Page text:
“Follow the Leader” feels ever-so-much more urgent and immediate than many episodes of Lost in Space, and there is a degree of tension and anxiety present in this episode.  

“Follow the Leader” showcases, perhaps, what the series might look like when the buffoonish Smith isn’t the center of the action.  It also cements the idea that I've talked about here many times before. The best episodes of Lost in Space are those that take some topic of life here on Earth (senseless war, alcoholism, the beginning of adolescence, etc.) and translate them to the space frontier, but in a family milieu. This episode absolutely follows that pattern.

Only one quibble.  How many underground civilizations are there on Priplanus, the Robinsons' planet?  By my count, this is the third!

Next week, Lost in Space goes color in “Blast off into Space!,” the second season premiere.


  1. OMG, forgot about this one. Another top notch story.

  2. This excellent episode had a creepy feel to it right to the end at the cliff edge. It felt like a '60s The Outer Limits episode.


  3. There's a notion in LIS fandom that the fuel machine built by John/Canto in this episode plays a vital part in aiding the Robinsons to escape their planet in the Season Two opener, "Blast Off Into Space."
    However, I have the script for this episode, and there's an interesting exchange between Professor Robinson and Don at the end of the episode, which was not included in the broadcast version.
    The men are studying the plans for the fuel machine, and John tosses the plans aside, saying "It's no use. All these plans that I drew up when I was under Canto's control make no sense at all to me now." Don replies, "Too bad. Somewhere in there is the secret that could get us off this planet."
    Although, I suppose it's a moot point since the scene never aired, and we do see a relatively functioning fuel machine in the episode.
    "Follow The Leader" is one of my hands-down favorites, and one that I was aware of from friends but didn't see until years later. The tomb set is amazing. If this were a second or third season episode, there would have been black velvet serving as the backdrop of the cave. The set designers really went all out for this one.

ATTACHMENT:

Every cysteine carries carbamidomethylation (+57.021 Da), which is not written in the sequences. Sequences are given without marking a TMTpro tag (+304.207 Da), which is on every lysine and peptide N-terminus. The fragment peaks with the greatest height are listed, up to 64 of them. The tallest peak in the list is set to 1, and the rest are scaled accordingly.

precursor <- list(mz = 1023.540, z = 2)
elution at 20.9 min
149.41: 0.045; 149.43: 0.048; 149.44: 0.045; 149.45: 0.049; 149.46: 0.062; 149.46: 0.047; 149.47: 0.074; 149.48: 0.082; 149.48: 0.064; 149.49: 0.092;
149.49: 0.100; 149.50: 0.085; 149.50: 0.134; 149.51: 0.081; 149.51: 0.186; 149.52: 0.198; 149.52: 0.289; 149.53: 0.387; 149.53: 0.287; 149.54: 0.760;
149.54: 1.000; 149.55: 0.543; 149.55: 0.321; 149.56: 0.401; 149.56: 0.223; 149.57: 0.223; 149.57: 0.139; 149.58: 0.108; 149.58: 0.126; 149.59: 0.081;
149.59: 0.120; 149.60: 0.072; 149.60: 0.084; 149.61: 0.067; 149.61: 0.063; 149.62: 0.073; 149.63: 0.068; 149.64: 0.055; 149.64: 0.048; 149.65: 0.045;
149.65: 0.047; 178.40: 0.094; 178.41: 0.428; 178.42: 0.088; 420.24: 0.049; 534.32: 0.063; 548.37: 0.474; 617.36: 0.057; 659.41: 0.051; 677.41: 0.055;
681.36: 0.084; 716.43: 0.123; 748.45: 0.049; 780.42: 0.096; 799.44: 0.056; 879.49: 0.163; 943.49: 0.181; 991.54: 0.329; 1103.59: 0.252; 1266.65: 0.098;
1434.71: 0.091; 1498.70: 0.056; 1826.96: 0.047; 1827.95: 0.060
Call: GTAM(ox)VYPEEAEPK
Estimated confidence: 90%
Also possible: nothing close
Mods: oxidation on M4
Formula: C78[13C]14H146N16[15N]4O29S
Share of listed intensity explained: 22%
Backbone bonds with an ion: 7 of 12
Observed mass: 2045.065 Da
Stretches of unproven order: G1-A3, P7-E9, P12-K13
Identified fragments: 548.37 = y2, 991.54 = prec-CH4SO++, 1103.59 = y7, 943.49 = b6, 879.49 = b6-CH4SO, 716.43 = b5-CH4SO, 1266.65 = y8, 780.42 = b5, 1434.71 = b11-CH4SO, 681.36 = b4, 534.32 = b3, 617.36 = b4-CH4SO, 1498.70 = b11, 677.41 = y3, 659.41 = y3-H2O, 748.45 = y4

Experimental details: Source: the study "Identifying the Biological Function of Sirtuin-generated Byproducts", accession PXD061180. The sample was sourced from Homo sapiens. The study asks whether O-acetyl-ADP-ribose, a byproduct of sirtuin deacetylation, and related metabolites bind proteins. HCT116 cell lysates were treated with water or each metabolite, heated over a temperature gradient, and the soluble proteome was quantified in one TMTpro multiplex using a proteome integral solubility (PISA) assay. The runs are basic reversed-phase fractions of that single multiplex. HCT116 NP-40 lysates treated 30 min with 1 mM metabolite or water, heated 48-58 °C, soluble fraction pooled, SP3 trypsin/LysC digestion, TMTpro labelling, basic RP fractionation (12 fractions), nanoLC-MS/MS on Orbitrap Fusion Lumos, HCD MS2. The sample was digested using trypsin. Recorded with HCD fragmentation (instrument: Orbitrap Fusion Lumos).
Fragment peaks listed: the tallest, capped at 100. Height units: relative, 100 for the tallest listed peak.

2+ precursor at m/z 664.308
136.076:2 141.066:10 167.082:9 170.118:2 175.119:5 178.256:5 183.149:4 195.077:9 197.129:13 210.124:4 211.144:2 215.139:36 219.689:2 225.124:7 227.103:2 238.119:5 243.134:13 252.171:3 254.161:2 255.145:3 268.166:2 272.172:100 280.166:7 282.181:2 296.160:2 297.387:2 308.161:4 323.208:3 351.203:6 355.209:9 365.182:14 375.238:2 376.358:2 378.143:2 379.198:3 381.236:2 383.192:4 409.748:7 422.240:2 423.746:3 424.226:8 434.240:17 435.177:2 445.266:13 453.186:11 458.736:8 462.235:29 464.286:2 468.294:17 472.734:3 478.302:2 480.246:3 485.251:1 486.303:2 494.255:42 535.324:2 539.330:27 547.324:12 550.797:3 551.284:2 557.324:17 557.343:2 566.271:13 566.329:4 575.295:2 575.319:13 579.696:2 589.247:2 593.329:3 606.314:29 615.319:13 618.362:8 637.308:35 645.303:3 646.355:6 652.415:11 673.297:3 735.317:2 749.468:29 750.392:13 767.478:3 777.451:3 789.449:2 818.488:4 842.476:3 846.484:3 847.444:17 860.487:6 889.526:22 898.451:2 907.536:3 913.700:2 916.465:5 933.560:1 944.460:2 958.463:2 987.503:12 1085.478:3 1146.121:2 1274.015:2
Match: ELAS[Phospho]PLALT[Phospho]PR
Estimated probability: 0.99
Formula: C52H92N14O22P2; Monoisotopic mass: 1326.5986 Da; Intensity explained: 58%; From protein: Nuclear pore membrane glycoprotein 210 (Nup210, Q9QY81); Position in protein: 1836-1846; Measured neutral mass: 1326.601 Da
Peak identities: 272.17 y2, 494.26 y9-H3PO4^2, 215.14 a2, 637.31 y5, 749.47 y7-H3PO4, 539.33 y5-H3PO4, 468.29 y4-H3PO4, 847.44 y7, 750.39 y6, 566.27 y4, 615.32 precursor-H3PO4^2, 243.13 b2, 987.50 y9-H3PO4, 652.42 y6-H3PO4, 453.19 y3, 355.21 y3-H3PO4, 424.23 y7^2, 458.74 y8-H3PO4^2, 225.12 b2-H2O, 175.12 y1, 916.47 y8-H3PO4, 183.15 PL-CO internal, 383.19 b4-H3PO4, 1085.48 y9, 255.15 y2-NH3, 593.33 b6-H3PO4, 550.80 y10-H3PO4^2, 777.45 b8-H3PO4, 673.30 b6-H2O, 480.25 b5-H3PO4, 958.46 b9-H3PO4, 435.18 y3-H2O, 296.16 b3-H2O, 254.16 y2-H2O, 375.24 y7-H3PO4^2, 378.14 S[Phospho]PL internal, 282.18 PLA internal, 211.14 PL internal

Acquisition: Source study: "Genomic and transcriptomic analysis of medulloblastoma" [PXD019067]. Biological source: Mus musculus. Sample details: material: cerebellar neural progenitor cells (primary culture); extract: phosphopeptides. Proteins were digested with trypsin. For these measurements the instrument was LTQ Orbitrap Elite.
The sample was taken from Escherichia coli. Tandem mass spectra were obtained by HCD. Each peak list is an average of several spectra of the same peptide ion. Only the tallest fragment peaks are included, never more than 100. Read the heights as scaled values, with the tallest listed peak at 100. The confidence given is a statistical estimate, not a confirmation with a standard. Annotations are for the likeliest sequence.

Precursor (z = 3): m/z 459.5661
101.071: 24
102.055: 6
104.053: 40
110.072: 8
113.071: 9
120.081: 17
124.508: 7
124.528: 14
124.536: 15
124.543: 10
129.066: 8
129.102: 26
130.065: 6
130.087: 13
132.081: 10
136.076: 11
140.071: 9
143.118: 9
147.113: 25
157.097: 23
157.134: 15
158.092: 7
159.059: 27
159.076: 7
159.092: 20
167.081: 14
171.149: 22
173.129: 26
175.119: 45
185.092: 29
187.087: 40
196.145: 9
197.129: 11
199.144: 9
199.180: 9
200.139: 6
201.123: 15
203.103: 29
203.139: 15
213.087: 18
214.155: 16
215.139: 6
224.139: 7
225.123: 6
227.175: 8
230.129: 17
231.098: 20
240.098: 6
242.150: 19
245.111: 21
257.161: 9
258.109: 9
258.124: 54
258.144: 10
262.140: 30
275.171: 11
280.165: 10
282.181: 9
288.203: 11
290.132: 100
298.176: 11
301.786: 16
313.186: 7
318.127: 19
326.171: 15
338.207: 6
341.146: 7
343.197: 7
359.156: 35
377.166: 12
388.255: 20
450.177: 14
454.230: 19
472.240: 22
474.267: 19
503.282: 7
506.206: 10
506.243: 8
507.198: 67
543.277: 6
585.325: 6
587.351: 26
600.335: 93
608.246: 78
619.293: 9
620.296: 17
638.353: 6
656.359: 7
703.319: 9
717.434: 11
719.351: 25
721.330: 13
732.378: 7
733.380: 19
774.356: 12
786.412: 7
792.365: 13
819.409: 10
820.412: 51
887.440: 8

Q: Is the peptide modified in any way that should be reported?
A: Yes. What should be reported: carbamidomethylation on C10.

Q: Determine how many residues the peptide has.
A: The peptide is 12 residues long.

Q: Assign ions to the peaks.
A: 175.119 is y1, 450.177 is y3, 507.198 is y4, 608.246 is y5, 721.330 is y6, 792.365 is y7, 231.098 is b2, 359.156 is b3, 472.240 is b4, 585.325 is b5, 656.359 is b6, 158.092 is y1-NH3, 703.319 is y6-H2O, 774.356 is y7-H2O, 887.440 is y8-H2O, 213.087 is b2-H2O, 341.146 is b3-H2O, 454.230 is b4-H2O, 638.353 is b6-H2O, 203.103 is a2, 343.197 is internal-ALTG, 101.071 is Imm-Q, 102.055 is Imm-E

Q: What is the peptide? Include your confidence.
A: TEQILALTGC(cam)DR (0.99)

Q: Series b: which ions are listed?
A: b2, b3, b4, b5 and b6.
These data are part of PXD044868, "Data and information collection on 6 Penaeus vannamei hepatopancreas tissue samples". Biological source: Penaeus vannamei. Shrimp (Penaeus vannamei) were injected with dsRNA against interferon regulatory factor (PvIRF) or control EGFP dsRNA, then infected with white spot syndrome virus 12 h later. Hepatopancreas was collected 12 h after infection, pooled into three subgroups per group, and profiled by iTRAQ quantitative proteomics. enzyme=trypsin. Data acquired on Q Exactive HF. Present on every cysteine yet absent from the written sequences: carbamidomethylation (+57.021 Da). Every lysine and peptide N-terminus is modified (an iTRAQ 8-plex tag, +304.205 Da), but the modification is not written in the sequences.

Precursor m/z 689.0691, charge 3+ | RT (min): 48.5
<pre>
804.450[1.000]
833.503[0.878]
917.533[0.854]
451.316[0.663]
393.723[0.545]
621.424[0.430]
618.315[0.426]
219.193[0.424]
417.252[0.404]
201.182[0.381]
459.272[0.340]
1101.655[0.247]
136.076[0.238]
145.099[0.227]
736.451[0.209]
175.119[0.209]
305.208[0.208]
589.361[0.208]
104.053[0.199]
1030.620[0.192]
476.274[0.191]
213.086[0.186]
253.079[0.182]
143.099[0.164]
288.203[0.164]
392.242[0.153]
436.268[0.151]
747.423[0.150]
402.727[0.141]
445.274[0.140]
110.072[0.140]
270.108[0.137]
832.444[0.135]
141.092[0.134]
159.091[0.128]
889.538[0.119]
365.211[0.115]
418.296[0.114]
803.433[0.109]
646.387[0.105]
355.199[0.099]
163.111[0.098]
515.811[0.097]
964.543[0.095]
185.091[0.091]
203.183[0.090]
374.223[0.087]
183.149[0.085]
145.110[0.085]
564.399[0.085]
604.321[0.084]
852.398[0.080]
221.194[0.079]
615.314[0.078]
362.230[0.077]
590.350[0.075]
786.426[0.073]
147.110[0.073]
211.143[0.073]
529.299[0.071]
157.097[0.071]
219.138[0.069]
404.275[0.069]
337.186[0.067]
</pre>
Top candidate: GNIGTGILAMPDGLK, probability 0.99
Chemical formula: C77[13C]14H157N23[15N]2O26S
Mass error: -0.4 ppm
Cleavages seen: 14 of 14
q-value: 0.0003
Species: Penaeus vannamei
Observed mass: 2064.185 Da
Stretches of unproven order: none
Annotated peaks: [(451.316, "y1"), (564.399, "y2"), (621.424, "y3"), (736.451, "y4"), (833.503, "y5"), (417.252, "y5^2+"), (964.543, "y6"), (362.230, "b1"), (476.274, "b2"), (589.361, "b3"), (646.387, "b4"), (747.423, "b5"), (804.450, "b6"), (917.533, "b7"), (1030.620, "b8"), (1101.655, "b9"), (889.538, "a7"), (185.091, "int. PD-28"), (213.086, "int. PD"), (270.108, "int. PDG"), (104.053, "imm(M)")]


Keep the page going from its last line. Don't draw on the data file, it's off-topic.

I've seen this one dozens of times, and never once associated it with the now-obvious notion that it is a statement on alcohol abuse. Excellent point and review, John. One of the many reasons I love your site and have referred many friends to it.

  4. This comment has been removed by the author.

  5. This comment has been removed by the author.

  6. As a rule, I remain solely a fan of the earliest treatment of LIS. The 1st 5 episodes making up the pilot, and 3 right after (My Frnd, Mr. Nbody; Invdrs 5thD; Sky is Fallg). But your observation of the much later 'Follow The Leader' is intriguing, particularly since I myself suffered the nightmare of growing up with an alcoholic parent! You're right; this episode DOES have that resonance. Surprised I never made the connection, although I may have suppressed it subconsciously to avoid the memories. Next time I view this one, it will be with all that in mind. (And here's my own one quibble about the episode: I wish, to keep the show consistent with science fiction, which they abandoned by the middle of the first season, they'd made the alien a life force stored within an ancient alien computer buried beneath the planet's surface, instead of literally making him a supernatural spirit). Ahh, a reminder that LIS could have been an excellent series all the way thru if they hadn't reduced it to kiddie fare so badly.


30 Years Ago Today: Freejack (1992)

" There's people at the bottom.  There's people at the top..." -  Freejack  (1992) Geoff Murphy's  Freejack  is a loos...